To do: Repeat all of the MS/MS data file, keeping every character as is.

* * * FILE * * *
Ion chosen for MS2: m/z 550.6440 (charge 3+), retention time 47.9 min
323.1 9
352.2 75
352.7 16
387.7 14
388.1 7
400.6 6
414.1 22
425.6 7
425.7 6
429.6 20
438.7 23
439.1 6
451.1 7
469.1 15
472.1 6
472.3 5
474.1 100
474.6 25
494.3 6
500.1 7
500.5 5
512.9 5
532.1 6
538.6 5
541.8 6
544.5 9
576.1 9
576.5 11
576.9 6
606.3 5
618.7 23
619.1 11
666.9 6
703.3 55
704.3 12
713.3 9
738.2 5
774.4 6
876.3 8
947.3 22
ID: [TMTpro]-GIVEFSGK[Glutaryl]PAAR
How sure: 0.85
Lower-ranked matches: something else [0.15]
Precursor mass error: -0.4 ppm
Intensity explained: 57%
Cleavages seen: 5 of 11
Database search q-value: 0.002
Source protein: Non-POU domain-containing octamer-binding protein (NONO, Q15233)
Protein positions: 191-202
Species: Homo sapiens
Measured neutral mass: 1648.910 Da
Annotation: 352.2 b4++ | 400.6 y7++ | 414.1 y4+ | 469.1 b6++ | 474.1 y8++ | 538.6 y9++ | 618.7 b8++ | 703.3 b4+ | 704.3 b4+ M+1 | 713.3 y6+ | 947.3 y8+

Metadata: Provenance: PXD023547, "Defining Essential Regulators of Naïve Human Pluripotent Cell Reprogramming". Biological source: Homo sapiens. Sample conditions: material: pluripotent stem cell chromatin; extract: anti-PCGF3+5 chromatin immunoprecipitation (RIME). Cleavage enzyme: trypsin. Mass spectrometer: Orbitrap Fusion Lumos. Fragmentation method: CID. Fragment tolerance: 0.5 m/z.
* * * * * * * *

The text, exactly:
Ion chosen for MS2: m/z 550.6440 (charge 3+), retention time 47.9 min
323.1 9
352.2 75
352.7 16
387.7 14
388.1 7
400.6 6
414.1 22
425.6 7
425.7 6
429.6 20
438.7 23
439.1 6
451.1 7
469.1 15
472.1 6
472.3 5
474.1 100
474.6 25
494.3 6
500.1 7
500.5 5
512.9 5
532.1 6
538.6 5
541.8 6
544.5 9
576.1 9
576.5 11
576.9 6
606.3 5
618.7 23
619.1 11
666.9 6
703.3 55
704.3 12
713.3 9
738.2 5
774.4 6
876.3 8
947.3 22
ID: [TMTpro]-GIVEFSGK[Glutaryl]PAAR
How sure: 0.85
Lower-ranked matches: something else [0.15]
Precursor mass error: -0.4 ppm
Intensity explained: 57%
Cleavages seen: 5 of 11
Database search q-value: 0.002
Source protein: Non-POU domain-containing octamer-binding protein (NONO, Q15233)
Protein positions: 191-202
Species: Homo sapiens
Measured neutral mass: 1648.910 Da
Annotation: 352.2 b4++ | 400.6 y7++ | 414.1 y4+ | 469.1 b6++ | 474.1 y8++ | 538.6 y9++ | 618.7 b8++ | 703.3 b4+ | 704.3 b4+ M+1 | 713.3 y6+ | 947.3 y8+

Metadata: Provenance: PXD023547, "Defining Essential Regulators of Naïve Human Pluripotent Cell Reprogramming". Biological source: Homo sapiens. Sample conditions: material: pluripotent stem cell chromatin; extract: anti-PCGF3+5 chromatin immunoprecipitation (RIME). Cleavage enzyme: trypsin. Mass spectrometer: Orbitrap Fusion Lumos. Fragmentation method: CID. Fragment tolerance: 0.5 m/z.